In the late summer of 1941, as the war deepens, Detective Chief Inspector Thomas Lamb must risk his life to sort out the links between a series of killings—past and present—in a Hampshire village brimming with buried secrets.
In the late summer of 1941, as the war in Europe drags on, long-buried secrets begin to surface in the Hampshire village of Winstead, when the body of a young woman – a former conscientious objector - is found shot to death in the church cemetery. The woman’s only connection to Winstead seems to be that she lately had joined a group of conscripted workers who are building a prisoner of war camp on an abandoned farm near the village. But Detective Chief Inspector Thomas Lamb, who is called in to solve the case, has his doubts.
The mystery deepens when workers at the farm find the remains of a child in the foundation of the old farmhouse, and a tramp who had been squatting in the wood near the church turns up dead. Lamb soon begins to suspect that the crimes might be related to a tragic event that occurred in Winstead more than twenty years earlier – the suicide of a village woman who took her life in despair after her husband abandoned her and took their young twin sons with him. As Lamb pieces together the connections between the crimes, he draws closer to the source of evil in Winstead’s past and present and, in the end, must risk his own life to uncover the truth.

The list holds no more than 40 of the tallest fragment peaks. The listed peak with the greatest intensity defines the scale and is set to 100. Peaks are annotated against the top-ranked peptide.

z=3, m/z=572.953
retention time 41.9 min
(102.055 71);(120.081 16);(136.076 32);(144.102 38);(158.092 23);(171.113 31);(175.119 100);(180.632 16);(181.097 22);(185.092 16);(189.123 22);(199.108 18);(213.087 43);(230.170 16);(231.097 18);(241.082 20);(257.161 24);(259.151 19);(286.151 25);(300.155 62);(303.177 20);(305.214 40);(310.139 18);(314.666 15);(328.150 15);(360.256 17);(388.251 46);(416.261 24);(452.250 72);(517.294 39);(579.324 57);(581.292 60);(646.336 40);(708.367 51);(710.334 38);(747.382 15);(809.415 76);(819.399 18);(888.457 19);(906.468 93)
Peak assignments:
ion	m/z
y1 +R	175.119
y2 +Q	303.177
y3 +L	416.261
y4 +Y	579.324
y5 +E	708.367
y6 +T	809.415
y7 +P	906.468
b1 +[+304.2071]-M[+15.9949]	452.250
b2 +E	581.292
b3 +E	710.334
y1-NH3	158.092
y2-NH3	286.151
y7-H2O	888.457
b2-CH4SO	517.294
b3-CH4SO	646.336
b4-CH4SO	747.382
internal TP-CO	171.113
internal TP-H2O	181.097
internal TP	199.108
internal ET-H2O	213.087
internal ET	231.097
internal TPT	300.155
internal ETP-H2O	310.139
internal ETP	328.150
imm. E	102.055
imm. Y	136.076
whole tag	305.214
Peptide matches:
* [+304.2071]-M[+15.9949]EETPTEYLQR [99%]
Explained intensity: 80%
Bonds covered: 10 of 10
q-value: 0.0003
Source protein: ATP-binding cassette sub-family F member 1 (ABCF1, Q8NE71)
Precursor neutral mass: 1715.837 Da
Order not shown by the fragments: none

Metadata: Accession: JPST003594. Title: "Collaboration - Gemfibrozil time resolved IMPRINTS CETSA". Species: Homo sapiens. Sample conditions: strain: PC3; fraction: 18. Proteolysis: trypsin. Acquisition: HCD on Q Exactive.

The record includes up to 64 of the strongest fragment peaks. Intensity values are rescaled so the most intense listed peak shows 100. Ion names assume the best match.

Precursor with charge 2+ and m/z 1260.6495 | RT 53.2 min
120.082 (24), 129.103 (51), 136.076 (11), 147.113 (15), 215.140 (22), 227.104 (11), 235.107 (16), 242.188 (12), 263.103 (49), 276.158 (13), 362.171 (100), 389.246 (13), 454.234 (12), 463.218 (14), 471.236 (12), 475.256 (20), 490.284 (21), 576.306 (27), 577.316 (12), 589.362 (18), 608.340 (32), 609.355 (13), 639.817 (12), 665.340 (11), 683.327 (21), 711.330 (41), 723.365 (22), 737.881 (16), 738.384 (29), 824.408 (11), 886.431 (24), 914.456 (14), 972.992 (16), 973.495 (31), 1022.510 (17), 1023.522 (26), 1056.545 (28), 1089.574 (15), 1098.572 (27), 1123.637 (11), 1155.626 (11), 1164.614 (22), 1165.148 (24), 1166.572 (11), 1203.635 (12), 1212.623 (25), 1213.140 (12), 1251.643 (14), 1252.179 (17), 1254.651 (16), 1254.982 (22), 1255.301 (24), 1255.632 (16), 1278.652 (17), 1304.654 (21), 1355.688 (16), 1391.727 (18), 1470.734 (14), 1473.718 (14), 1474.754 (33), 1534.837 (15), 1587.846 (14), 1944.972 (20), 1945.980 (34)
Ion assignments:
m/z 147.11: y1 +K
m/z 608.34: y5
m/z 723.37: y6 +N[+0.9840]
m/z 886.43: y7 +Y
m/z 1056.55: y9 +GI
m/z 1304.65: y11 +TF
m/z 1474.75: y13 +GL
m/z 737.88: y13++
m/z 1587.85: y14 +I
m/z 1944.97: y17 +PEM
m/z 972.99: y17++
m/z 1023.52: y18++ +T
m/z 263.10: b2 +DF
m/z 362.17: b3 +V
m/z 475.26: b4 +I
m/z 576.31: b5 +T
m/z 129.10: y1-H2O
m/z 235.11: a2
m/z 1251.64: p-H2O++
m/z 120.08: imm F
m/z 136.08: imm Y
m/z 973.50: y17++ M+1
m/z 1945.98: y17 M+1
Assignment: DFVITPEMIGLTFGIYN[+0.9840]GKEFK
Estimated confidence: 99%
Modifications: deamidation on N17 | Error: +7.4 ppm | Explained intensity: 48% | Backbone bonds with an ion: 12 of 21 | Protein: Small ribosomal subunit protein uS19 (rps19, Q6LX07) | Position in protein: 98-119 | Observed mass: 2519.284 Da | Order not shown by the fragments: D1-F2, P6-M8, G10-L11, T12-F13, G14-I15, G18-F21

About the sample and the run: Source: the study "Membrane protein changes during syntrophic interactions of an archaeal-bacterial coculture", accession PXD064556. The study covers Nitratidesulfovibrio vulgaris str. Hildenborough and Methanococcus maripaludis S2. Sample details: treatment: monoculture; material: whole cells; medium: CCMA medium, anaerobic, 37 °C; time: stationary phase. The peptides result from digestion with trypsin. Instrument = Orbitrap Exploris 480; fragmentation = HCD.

Set in 1942, Kelly's pleasantly baffling second whodunit featuring Det. Chief Insp. Thomas Lamb of the Hampshire Constabulary fulfills the promise of 2015's The Language of the Dead. When the Rev. Gerald Wimberly finds a corpse in the cemetery adjoining his church in the village of Winstead, he alerts the police. The victim is identified as conscientious objector Ruth Aisquith, a member of the Women's Land Army. She was shot in the back and left facedown next to a grave. After Lamb interviews the oily Wimberly and his wife, Wilhemina, who are both less than forthcoming about what happened, he quickly gets a sense that solving the murder will be tricky. When a man working on the site of a new POW camp unearths a skull, the case takes a different turn, raising speculation that Aisquith's death is related to an older crime. Fans of the TV series Foyle's War, which similarly addresses the role of the police during WWII, will be pleased.